Kitty Genovese was 28-years old when she was brutally stabbed to death and raped on a spring night in March of 1964.
Mere feet from her apartment in Kew Garden, Queens, New York , she exited her car and became aware of a strange man following her. Picking up her pace, she tried to quickly place distance between herself and her would-be attacker, Winston Moseley, but it was too late — he would not be deterred. He stabbed her again and again as she screamed for help. One neighbor — never leaving his apartment, nor calling 911 — opened his window and screamed for the man to leave her alone. He did, temporarily, and all was quiet again.
But he came back and stabbed her again as she begged for her life. Her blood curdling cries could be heard by surrounding neighbors as they peered out from the safety of their apartments. No one attempted to help. For some reason the man left — but quickly returned again to finish what he started. As Kitty lay semi-unconscious, he raped her and stole $49 from her wallet; then he ended her agony, leaving her in a spreading pool of blood.
Allegedly, an estimated 12 – 38 people either saw or heard fragments of this brutal attack, and did absolutely nothing.
As gruesome as that tale is, it is that same level of sick apathy that we are witnessing in the heart-wrenching tale of Glenda Moore. The 39-year-old Staten Island mother of two was desperately seeking refuge as Superstorm Sandy crashed into and pummeled New York City with flood waters and drenching rains. Her SUV stalled and she frantically unbuckled her sons, 2-year-old Brandon and 4-year-old Conner, from their car seats as the water furiously rose around them.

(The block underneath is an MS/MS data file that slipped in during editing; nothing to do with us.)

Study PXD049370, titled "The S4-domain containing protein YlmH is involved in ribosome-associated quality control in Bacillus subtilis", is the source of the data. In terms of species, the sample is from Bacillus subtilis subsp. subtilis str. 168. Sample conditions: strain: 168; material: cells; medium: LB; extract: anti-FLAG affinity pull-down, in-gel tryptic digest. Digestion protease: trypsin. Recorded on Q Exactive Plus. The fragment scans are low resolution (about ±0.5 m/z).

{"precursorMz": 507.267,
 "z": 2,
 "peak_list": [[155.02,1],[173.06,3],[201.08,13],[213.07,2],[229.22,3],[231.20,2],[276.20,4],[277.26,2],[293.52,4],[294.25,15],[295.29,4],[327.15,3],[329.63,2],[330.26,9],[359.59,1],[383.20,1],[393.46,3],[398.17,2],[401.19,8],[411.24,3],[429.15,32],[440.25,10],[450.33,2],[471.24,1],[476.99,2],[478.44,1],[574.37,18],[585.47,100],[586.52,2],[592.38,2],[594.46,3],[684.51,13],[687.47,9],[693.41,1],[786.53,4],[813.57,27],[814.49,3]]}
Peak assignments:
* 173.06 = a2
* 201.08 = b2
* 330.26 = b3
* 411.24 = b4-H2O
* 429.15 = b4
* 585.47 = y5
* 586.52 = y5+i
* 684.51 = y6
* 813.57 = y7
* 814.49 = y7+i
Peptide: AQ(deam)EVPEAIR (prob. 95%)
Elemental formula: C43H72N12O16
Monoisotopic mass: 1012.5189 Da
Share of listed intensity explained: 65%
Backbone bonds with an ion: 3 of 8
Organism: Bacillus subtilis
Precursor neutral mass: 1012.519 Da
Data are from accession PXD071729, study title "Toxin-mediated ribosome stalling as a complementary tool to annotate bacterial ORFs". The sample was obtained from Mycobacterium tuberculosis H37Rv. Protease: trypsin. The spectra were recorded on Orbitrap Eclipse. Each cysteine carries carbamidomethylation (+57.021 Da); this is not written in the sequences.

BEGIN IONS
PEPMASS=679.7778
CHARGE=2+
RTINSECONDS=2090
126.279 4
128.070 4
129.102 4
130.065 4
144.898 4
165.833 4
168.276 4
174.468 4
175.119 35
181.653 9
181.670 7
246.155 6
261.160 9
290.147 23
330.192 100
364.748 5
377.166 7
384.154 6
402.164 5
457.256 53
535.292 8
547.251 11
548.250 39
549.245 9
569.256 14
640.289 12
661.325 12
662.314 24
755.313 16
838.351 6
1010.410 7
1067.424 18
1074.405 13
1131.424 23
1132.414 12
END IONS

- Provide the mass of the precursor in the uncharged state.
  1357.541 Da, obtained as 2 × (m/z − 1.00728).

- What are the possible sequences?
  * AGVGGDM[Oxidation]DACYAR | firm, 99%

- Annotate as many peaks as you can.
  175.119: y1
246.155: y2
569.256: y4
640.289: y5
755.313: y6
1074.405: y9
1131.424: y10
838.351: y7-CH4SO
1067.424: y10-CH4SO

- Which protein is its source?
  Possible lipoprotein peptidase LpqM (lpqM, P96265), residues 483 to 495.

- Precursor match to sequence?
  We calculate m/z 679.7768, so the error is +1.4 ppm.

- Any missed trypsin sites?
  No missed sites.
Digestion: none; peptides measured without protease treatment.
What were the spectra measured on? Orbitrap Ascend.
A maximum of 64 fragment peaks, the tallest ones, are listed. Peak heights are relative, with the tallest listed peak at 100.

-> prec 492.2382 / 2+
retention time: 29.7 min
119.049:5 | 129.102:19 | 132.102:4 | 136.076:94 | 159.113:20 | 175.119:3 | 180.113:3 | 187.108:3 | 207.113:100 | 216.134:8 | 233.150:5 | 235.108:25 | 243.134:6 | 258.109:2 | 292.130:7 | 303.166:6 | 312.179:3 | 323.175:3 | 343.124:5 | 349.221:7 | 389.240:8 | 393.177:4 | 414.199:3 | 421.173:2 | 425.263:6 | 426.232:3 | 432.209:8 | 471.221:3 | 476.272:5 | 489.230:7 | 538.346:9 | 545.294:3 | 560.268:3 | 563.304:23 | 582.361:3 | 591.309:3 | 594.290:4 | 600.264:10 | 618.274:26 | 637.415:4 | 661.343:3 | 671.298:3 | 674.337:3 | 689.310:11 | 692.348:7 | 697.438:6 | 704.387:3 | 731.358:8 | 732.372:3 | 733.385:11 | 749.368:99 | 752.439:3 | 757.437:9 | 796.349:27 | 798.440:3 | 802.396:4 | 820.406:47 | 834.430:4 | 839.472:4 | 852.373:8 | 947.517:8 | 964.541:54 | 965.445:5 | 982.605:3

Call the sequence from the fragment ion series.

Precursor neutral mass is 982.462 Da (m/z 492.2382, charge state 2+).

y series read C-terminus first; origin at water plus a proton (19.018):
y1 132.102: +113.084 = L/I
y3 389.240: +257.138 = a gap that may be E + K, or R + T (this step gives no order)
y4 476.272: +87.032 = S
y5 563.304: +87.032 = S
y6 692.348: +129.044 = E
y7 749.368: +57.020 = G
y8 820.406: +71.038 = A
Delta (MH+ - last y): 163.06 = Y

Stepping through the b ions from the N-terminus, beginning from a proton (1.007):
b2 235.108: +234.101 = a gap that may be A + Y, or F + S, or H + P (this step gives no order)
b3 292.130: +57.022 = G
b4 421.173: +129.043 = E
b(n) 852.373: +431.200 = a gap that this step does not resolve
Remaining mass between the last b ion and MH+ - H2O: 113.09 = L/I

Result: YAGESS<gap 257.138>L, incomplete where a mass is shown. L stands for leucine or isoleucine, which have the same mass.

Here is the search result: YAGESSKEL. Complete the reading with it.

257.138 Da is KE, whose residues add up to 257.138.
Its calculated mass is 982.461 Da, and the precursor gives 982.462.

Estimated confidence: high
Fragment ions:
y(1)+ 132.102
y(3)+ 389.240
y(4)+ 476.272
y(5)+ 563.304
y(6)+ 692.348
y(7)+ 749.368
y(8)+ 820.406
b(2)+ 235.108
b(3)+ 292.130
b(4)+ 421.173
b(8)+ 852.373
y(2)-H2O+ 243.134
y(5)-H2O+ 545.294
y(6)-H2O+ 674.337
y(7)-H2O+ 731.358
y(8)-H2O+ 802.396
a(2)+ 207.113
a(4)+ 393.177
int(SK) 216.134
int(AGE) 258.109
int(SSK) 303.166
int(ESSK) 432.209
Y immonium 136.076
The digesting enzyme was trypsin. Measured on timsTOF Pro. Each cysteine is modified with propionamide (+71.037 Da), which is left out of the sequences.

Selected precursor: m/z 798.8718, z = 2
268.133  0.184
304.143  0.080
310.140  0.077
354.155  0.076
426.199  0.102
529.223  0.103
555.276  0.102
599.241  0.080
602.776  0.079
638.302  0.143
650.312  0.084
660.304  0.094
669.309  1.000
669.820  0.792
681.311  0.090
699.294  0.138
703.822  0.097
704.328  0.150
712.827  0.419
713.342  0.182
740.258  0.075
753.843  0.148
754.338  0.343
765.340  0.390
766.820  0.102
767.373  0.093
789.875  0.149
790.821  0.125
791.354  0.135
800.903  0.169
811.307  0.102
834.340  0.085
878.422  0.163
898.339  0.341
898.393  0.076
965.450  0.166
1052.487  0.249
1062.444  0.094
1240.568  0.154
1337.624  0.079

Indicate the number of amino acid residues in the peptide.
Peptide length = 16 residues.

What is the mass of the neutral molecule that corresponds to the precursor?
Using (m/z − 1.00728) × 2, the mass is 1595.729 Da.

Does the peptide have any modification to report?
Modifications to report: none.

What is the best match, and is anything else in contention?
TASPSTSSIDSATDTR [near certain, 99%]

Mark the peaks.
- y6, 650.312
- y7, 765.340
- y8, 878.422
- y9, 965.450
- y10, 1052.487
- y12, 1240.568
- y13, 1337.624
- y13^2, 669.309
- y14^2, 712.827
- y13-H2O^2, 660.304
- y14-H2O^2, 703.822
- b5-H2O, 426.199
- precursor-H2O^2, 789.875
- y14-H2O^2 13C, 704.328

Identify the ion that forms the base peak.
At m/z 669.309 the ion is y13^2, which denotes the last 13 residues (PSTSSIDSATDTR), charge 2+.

Speaking with police, Moore recounted clinging to tree branches for hours, grasping at anything to protect her children as she searched for help through the torrential downpour. Finally managing to make it to the home of a neighbor, she knocked on the door, pleading for assistance. A man, Allen, allegedly peered through his door and refused to let her in. Determined to save her boys, she went around to the back of the house and attempted to throw a flower pot through the window, to no avail. Once again determined to brave the catastrophic storm, she clasped her young sons close to her and continued to search for shelter.
Then the unthinkable happened.
“She was holding onto them, and the waves just kept coming and crashing and they were under,” Moore’s sister told the New York Daily News. ““It went over their heads … She had them in her arms, and a wave came and swept them out of her arms.”
See CNN report below: